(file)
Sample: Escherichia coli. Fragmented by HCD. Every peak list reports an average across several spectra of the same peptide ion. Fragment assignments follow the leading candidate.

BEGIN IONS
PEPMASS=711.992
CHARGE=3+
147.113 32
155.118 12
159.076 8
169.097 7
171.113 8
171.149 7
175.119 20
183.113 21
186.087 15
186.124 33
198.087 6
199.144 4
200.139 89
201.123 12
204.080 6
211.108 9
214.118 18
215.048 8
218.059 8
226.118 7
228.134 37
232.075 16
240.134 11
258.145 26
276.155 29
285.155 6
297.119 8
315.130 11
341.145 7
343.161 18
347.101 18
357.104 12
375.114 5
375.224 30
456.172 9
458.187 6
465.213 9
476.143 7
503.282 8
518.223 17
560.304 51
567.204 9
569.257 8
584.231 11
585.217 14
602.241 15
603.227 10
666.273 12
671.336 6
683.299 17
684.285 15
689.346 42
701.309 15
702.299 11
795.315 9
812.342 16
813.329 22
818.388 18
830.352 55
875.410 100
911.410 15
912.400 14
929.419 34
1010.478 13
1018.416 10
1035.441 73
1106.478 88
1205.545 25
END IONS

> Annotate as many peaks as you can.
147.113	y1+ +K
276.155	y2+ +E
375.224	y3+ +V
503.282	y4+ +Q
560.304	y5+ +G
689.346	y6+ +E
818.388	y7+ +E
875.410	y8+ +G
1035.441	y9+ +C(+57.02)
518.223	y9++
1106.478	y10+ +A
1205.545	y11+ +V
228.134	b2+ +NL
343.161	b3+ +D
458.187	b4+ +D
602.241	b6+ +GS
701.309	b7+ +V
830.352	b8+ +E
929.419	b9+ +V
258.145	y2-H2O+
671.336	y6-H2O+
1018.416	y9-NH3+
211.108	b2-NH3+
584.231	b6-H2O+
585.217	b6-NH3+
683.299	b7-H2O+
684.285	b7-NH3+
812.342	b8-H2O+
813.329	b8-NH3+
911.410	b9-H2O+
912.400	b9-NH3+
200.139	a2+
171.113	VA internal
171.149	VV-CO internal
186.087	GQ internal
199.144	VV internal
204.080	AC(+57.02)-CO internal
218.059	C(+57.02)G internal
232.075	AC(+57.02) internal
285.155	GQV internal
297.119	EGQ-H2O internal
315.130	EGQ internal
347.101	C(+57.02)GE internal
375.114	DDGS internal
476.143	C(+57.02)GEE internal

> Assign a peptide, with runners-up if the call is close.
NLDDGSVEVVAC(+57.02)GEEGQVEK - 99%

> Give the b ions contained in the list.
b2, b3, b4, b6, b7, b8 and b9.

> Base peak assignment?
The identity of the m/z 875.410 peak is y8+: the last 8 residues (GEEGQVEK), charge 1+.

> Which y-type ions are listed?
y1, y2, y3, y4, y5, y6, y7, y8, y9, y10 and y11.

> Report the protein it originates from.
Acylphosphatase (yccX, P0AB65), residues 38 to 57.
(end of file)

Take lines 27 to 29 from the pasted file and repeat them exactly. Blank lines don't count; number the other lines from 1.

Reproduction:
240.134 11
258.145 26
276.155 29